Training Technique

2. Decision Time - Roll The Dice or Cash In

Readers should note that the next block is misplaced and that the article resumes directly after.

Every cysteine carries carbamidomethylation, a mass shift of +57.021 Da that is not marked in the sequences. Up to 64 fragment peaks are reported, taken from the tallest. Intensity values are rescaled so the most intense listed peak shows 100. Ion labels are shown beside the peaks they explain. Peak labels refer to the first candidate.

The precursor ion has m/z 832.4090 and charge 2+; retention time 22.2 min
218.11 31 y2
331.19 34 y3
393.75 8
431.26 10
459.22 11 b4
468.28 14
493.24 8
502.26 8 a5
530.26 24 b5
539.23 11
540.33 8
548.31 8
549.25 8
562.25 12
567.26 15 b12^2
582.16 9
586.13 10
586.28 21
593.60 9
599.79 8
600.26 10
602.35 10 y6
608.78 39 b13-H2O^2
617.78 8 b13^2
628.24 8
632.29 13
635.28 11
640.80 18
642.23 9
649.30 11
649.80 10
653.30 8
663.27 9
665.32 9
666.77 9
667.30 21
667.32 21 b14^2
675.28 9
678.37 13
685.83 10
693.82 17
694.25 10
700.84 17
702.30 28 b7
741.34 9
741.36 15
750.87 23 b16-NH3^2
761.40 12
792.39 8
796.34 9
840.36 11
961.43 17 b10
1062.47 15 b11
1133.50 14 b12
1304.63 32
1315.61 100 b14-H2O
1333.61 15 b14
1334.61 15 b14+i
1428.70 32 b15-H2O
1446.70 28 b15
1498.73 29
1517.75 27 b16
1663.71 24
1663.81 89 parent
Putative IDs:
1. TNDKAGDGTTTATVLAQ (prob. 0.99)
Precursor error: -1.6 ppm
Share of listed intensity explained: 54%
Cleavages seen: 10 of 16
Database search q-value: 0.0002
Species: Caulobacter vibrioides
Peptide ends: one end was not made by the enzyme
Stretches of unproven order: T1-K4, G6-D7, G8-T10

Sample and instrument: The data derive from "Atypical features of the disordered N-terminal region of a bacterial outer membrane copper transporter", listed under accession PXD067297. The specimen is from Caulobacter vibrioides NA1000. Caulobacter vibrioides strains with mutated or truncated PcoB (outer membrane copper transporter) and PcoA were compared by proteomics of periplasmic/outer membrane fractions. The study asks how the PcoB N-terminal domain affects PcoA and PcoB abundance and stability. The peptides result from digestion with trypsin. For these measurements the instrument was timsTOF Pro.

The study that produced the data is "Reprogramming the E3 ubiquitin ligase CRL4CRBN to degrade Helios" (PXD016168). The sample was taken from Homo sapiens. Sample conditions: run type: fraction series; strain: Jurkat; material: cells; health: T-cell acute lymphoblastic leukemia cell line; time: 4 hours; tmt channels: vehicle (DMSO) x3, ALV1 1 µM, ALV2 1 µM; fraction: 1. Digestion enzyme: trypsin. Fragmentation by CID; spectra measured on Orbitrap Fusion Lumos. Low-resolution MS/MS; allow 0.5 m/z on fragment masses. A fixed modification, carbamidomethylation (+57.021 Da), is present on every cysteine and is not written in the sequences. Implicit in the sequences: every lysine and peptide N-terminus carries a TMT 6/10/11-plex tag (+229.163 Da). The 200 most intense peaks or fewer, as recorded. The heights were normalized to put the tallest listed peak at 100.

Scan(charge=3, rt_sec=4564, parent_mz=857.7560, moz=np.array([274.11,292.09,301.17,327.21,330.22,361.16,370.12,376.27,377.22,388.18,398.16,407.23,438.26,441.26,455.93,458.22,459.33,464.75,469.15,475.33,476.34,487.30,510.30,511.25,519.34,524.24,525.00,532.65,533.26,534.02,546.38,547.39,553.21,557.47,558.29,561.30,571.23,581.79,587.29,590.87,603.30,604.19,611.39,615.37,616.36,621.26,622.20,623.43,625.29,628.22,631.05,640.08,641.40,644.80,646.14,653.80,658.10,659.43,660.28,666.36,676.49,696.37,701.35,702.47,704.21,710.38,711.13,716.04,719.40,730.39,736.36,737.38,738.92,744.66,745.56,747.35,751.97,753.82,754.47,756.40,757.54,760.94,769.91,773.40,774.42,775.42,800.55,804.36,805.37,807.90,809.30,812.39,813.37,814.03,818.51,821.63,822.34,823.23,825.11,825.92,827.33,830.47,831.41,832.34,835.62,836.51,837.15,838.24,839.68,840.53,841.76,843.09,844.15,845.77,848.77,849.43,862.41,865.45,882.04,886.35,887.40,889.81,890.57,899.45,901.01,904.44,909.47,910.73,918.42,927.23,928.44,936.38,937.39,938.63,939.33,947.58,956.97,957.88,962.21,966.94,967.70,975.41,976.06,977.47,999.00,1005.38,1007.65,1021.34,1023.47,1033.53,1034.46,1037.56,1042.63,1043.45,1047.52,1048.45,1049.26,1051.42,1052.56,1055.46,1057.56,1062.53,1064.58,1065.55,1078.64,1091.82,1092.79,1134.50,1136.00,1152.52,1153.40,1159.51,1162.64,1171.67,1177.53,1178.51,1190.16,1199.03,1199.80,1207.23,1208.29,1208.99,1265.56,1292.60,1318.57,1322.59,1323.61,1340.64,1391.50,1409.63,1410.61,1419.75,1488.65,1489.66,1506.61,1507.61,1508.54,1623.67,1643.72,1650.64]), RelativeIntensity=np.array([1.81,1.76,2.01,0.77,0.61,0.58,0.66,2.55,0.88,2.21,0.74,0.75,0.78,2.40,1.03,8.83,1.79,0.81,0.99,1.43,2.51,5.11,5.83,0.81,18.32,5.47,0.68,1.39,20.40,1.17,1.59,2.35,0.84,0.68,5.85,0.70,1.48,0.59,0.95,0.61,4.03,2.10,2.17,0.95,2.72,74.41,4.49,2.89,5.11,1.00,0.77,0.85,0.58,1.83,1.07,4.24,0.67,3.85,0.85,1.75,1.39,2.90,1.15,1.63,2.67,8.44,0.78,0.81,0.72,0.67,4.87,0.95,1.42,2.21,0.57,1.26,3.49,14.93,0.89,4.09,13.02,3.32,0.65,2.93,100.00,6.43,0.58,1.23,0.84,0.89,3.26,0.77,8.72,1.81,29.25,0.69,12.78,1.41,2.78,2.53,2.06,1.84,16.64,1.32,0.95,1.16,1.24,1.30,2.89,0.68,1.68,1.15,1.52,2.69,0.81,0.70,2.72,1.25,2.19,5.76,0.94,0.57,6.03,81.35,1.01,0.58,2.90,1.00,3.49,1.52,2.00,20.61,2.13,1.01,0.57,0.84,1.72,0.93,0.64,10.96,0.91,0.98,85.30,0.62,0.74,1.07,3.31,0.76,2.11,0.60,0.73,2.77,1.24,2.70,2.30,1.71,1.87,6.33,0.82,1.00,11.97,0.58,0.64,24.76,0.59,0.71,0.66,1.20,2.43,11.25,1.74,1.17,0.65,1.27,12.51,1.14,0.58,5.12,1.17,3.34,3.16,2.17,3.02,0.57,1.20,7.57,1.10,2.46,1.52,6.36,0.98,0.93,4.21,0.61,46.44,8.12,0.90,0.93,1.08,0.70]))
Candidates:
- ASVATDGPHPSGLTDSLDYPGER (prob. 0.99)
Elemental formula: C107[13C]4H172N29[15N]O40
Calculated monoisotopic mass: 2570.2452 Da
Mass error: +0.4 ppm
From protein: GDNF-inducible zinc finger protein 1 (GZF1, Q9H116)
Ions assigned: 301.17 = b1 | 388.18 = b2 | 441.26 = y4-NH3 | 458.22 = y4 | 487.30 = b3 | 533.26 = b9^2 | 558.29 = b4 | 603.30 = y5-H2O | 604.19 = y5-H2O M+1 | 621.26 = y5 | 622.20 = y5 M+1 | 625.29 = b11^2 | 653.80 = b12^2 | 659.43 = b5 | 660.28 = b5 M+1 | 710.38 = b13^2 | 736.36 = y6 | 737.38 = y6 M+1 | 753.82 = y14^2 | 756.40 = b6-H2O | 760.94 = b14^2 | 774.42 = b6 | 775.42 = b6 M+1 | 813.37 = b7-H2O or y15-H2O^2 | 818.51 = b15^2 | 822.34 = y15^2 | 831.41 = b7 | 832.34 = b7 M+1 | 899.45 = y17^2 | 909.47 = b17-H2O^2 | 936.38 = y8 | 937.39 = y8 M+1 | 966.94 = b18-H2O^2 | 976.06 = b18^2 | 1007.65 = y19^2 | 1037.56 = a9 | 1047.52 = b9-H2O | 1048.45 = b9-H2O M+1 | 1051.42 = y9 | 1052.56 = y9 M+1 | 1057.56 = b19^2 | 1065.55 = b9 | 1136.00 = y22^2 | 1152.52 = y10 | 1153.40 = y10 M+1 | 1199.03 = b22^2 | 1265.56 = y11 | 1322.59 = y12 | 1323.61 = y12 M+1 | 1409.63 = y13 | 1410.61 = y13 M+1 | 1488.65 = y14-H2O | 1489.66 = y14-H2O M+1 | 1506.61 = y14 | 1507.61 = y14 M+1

At this time the breeder has one more decision to make. There are many breeder races throughout the world that require the first entry fee be paid during the first few months after the birth of the foal. The Jockey Club registration is completed at this time and the professional name of the horse is selected. The owner must also make decisions regarding the foal, biggest of which is, whether to train the horse to run or sell the foal based on its unproven blood line. A female foal is referred to as a filly. The female side of the lineage is the determining factor for certain classifications. For example a half sibling is two foals with the same dam (or mare). However there is no reference to siblings for two foals with different dams, but the same sire (or stallion). The filly therefore will have more value for the potential breeding; however it is usually the colt that has the greatest earnings potential. A colt is easier to train and handle if they are castrated. Their temperament is calmer and overall is a much more pleasant animal to work with. Castration is commonly done while the colt is still nursing. This can be done at any time it is more often done early. This of course takes the earning potential of lifetime stud fees away. Entry fees are also to be paid for the major steak races in some cases right after birth. Almost every state / province in the U. S. / Canada that has local horse racing offers a Breeders Cup or a Stake Race. Often there is a small entry fee paid yearly for these races. There are many yearling horse sales held all over the world. Many of these sales have a long history and tie to several previous Kentucky Derby Winners. An owner may offer the foal for sale, however all prices are based on speculation. Breeding, size of the horse, overall look of the foal, and finally the disposition determines the price. Less than 1% of all thoroughbred horses born in the United States will race in the big races. Most race horses will not come close to making enough lifetime earnings to pay for the overall care and training. There is always the option of a private sale as well. At this point the foal is less than a year old, has probably been worked with and halter broke, however how the horse will run is still a mystery. The first couple of years a horses bone are still growing and gaining strength. Just like our young growing children extra care needs to be given to the type of sport training that is given. It is always wise to work with strength training in young horses. A large percentage of race horses do not even make it to the track. The biggest gamble an owner will make happens now. Will I sell now and get what I can for my expenses or do I continue to invest in the horse’s future.